Inside track on the Joy boysfull of unknown pleasures

Unknown Pleasures: Inside Joy Division

Inside track on the Joy boysfull of unknown pleasures

Peter Hook

Simon & Schuster, €16.99;

e-book, €10.99

Review: Richard Fitzpatrick

Joy Division played their first gig in May 1977. Within three years, having just released their second album, the band was no more. The day before leaving for a tour of America in May 1980, lead singer 23-year-old Ian Curtis hung himself.

Bassist Peter Hook’s memoir of their days, named after debut album, Unknown Pleasures, is a revelatory if slightly choppy re-telling of a story that most fans would have thought they knew already.

Hook, who published a riotous account of his days as a bedeviled club owner in How Not to Run a Club: The Hacienda, admits his Joy Division story is as much about Curtis as himself. It couldn’t be any other way, although he shares plenty of interesting autobiographical details. His father and step-father, for example, used to beat up his mother. “It was standard Salford practice for men to get pissed and knock their wives about in those days,” he writes.

Originally called Warsaw, the band toyed with names like Slaves of Venus and Boys in Bondage, before settling on Joy Division, a reference to the Jewish women forced to service Nazi soldiers during the Second World War. Hook and Bernard Sumner, who became mates in Salford Grammar School, formed the band and later created New Order despite, says Hook, the fact they “were always arguing, worse than a married couple”.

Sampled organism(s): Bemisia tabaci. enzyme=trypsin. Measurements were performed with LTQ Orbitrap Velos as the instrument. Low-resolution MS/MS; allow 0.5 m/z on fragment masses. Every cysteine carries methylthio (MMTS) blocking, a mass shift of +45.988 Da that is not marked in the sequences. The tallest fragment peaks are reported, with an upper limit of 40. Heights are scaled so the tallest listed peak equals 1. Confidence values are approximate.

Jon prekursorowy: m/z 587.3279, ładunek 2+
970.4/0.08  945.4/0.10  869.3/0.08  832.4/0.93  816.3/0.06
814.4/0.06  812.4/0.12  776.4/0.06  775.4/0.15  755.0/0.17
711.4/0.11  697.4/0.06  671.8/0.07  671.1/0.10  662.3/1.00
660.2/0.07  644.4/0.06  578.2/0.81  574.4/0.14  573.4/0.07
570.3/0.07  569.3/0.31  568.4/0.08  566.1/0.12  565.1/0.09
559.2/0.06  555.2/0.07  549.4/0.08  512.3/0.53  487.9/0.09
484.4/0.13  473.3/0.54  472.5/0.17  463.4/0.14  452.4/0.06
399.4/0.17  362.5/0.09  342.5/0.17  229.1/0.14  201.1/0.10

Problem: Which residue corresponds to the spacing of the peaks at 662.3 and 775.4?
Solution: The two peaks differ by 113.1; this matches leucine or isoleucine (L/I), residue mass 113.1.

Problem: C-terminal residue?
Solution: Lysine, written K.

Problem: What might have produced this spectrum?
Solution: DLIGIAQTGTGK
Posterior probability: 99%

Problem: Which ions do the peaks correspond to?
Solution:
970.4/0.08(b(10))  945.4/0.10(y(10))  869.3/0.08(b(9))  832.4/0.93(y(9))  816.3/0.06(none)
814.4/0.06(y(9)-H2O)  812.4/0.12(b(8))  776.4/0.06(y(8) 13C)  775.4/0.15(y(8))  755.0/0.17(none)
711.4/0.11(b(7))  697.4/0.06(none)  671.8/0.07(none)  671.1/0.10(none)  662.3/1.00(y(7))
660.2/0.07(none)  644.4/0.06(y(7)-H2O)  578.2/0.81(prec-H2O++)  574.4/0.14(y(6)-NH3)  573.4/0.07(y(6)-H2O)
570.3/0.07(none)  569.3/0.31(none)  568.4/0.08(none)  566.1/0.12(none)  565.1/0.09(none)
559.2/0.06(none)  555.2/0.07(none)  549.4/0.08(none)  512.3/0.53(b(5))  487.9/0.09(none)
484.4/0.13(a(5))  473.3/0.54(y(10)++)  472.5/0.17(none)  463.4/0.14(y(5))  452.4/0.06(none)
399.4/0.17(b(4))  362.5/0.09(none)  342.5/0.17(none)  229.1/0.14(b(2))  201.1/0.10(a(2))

The book has lots of yarns about life on the road, including a gig they played to one person in Huddersfield in 1978. Well-attended gigs were wild affairs. Ominously their first gig ended in a fight, as did their second last gig in Bury. Audience members often spat at them, which Hook tried to stave off by bashing offenders with the top of his bass guitar.

The level of the band’s penury was incredible. They travelled around the UK in a Cortina and Hook’s “knackered” van. As late as 1980, they were sleeping on the floors of promoters’ apartments. While recording second album Closer in London, they got by on £1.50 per diem a day, enough for pints or dinner, but not both.

It was little wonder that Curtis caved into exhaustion. Hook suggests the rest of the band was willfully ignorant of his deteriorating situation. Curtis was diagnosed with epilepsy in January 1979, and used to get three or four fits a week, many of them brought on by strobe lighting at shows. Other factors “crowded” in on top of him — the relentless gigging which he soldiered through despite debilitating side effects from his medication and the collapse of his marriage as a result of a long affair with Belgian Annik Honoré.

Curtis, it seems, was a chameleonic character. Along with being an arty, melancholic song-writing genius and hypnotic performer, he was a quintessential lad. “One of my lasting impressions of Ian,” writes Hook about a night careering around Rue St Denis in Paris looking for hookers, “is of Ian, who liked to read Burroughs and Kafka and discuss art with Annik, asking this French guy where all the girls were. ‘Girls,’ he was saying. ‘Where are all the girls?’ Holding his arms to his chest and waving them up and down like a pair of jiggly boobs. ‘Where are all the girls?’”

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